Opinion | Biff America: Second chances
My grandmother Bridget Shelley was born in a poor house along one of Ireland’s famine roads.
The family story goes that during Ireland’s Great Potato Famine in the mid-1800s, the British government created (often unneeded) work projects where the starving Irish were forced to labor for food. To this day, you can see crude roads winding up to the hills to nowhere. Usually associated with the work project were “poor houses,” where women and children lived and worked for barely enough food to keep them alive.
My great-grandfather worked on some of those roads. After his wife got sick and died, he left my grandmother in that poor house and somehow managed to get to America.
It was years later before Bridget’s teenage aunt was able to bring 10-year-old Bridget to Boston to unite her with her father, who had remarried.
I learned this secondhand from family stories, and the facts are blurred with the memories. Much of what happened afterward, I was told by the people who actually lived it.
Bridget arrived at her father’s door to a lukewarm reception from his new wife. She was held in a lower regard than her half-siblings by her father and stepmother. Years later, two ancient Irish ladies told my mother, “Bridgy was little more than a scullery maid in her stepmother’s house.”
I loved my grandmother Bridget but I am delighted I did not inherit my looks from her. She was barely 5 feet tall with thick glasses, a weak chin and bad teeth. She married a man named John O’Malley, who was handsome but mean. John would abandon her for months at a time but still managed to father three children, one being my mother.
John would write his own mother telling her his whereabouts, but those letters were not shared with Bridget. Finally, John left and never returned.
With three kids, no income and no husband, Bridget was forced to surrender custody of her children to the parents of the man who abused her. Bridget would send money to her in-laws for her children’s care, a fact the in-laws kept to themselves.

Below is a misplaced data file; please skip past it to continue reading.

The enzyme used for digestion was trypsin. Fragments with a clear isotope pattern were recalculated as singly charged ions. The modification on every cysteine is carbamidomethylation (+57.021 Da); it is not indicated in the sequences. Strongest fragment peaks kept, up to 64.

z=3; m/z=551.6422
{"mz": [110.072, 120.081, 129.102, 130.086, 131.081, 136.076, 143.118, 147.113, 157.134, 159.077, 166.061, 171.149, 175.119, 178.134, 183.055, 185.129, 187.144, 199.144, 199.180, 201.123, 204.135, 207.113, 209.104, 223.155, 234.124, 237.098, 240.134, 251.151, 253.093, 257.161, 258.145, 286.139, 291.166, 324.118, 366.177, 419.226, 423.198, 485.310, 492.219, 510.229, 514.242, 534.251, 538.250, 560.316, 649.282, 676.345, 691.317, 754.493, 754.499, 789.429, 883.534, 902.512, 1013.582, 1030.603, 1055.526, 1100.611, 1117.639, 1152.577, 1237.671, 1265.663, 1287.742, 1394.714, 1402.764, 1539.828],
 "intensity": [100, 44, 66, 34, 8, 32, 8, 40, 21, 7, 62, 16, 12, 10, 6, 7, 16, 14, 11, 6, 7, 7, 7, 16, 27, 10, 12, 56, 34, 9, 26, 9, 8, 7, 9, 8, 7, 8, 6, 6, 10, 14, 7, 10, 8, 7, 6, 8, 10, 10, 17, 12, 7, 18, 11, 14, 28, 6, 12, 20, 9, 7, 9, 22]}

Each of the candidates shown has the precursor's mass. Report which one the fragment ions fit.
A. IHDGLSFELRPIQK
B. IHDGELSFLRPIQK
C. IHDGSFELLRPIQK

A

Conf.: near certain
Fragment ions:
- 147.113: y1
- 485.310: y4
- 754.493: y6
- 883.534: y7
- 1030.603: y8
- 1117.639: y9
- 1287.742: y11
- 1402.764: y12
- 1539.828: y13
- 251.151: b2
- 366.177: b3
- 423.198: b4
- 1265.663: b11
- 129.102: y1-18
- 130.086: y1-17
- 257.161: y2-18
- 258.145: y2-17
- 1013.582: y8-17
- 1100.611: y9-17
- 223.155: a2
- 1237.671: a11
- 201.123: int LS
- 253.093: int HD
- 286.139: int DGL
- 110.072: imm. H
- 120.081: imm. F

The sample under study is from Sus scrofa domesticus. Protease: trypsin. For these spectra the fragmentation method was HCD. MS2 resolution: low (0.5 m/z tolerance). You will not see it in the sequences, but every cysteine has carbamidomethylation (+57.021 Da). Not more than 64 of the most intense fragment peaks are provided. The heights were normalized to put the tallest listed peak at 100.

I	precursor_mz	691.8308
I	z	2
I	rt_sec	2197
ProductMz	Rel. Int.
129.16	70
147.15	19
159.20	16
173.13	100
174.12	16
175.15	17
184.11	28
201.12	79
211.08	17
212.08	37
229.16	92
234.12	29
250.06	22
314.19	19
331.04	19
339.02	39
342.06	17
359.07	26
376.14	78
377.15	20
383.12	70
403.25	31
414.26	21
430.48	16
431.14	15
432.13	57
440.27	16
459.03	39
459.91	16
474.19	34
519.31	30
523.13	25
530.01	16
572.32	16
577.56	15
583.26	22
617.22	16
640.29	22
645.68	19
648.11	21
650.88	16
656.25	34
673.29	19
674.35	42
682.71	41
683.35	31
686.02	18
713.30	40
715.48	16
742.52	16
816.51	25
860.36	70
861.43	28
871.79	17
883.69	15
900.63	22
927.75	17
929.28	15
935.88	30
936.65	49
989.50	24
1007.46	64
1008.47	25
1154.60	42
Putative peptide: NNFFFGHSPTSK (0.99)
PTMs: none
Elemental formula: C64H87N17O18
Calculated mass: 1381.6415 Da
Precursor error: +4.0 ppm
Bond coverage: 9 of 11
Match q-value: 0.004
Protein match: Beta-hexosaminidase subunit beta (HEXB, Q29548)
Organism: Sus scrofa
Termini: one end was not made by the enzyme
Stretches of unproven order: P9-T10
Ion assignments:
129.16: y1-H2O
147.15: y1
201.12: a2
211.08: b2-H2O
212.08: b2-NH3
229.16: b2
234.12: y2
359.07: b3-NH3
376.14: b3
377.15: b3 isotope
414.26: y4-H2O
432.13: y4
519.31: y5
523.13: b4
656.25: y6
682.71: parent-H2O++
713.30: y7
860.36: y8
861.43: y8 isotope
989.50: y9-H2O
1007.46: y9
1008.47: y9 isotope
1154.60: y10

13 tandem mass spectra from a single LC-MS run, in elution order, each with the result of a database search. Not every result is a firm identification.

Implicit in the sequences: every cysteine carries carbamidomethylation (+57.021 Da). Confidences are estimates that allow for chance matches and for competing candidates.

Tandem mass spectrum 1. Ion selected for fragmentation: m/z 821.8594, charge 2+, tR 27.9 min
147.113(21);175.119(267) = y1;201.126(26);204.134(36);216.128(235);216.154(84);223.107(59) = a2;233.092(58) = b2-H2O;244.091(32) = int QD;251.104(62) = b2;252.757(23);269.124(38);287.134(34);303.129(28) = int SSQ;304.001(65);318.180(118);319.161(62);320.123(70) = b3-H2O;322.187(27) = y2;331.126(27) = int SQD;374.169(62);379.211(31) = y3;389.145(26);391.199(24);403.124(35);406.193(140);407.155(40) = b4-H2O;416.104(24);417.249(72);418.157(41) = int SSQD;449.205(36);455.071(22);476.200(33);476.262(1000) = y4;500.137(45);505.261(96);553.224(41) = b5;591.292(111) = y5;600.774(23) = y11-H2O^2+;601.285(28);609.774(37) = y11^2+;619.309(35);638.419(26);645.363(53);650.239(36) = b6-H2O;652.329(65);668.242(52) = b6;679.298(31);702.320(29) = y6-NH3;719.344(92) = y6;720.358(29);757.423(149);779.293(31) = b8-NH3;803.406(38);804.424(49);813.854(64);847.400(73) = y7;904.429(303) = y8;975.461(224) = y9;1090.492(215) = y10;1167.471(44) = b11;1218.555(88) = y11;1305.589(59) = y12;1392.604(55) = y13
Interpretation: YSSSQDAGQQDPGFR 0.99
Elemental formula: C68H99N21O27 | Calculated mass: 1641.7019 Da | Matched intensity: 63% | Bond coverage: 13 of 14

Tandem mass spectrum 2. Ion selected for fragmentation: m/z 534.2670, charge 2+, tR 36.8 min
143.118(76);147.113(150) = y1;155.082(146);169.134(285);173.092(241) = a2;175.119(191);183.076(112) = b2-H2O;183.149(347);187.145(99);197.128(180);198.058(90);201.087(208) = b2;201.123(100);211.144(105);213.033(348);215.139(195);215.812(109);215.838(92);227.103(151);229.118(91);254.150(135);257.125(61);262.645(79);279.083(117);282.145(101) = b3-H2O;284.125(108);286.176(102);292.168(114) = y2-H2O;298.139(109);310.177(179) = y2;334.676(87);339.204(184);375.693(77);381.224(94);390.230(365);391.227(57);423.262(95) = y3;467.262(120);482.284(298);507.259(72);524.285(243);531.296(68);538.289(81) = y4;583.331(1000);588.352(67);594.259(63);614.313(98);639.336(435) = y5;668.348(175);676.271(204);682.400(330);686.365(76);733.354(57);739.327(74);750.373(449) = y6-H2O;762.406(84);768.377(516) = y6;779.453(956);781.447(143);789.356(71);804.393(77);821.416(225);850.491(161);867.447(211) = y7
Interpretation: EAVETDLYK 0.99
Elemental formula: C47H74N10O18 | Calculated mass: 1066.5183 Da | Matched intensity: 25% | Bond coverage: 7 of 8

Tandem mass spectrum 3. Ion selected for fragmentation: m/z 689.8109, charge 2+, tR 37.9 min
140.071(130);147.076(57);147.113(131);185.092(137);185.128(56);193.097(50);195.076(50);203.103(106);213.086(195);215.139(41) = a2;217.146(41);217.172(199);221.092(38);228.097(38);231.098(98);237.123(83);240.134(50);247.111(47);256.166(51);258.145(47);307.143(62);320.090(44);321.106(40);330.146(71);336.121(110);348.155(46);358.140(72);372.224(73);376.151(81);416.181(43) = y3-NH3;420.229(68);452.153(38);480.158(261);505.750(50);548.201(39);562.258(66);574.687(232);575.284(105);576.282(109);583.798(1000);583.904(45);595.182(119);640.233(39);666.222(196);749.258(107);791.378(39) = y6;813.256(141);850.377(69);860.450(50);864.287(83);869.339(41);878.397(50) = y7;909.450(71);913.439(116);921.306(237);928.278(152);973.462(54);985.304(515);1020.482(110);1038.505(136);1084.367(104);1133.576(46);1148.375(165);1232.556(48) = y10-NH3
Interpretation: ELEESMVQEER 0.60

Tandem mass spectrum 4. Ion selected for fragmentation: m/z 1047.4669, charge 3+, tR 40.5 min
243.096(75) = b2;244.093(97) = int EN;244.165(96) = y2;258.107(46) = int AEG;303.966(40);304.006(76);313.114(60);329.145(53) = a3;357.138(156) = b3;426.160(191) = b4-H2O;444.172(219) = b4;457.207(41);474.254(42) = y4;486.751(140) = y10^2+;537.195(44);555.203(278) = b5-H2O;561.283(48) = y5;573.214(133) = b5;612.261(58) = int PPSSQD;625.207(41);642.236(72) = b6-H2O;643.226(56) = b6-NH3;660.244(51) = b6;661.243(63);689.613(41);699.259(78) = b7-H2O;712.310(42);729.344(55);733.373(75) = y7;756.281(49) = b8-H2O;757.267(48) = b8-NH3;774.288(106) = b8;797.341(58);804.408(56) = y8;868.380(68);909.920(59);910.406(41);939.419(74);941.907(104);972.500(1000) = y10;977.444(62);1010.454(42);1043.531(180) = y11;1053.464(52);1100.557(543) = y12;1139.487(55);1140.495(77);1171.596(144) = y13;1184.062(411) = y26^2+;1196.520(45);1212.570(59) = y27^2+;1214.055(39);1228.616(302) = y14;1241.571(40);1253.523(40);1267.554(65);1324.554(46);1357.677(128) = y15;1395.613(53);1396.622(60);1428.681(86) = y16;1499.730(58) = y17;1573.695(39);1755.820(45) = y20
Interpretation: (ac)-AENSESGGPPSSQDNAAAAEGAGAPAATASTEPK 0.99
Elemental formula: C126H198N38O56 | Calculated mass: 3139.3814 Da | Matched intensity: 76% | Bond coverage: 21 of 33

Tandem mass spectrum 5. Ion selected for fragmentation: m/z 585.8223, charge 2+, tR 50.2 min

On paper, Bridget had little going for her: She was poor, uneducated and unattractive. It was a blessing that Frank Mcloughlin didn’t read that paper.
Frank proposed to Bridget as a teenager, but she had her heart set on John. (Turns out her heart betrayed her.)
Frank did not have any better luck in marriage than Bridget. He married Verna Casey, who was young, pretty and epileptic. Neither Verna nor her family told Frank about her condition, which at that time was a death sentence. Soon after the honeymoon, the seizures became more frequent. Verna suffered brain damage and died in an institution. Their son, Harry, inherited his mother’s condition and was sent to the same institution.
Ten years after Bridget was abandoned and Frank was widowed, Frank showed up at her door and asked, “Do you remember me, Bridgy?”
Frank worked in a factory, and he had a car. He invited Bridget to lunch. They drove from Brockton to Maine, had lunch and returned. The meal must have been tasty; Bridget and Frank were married soon after.
It wasn’t until I was well into adulthood that I learned about the hardships of my grandmother’s life. To me, she was always a happy, old lady, who loved to play bingo and had a wicked sense of humor. Bridget and Frank were wonderful grandparents to my five siblings and me.
My grandmother was born in a poor house. Most of us need only to look back a few generations to be reminded of the hardships our forbearers were escaping and the opportunities they were seeking in this country.
But just as Bridget and countless others looked to this nation as salvation from the horrors of their homelands, there are many today who would do anything to be given that same opportunity. Though their skin is darker, their desire for a better life is the same as my redheaded grandmother.
It is my belief, if given the chance, those poor souls can be a blessing and a contributing part of the wonderful experiment that is America.
Jeffrey Bergeron’s column “Biff America” publishes Mondays in the Summit Daily News. Bergeron has worked in TV and radio for more than 30 years, and his column can be read in several newspapers and magazines. He is the author of “Mind, Body, Soul.” Bergeron arrived in Breckenridge when there was plenty of parking and no stop lights. Contact him at firstname.lastname@example.org.
Start a dialogue, stay on topic and be civil.
If you don't follow the rules, your comment may be deleted.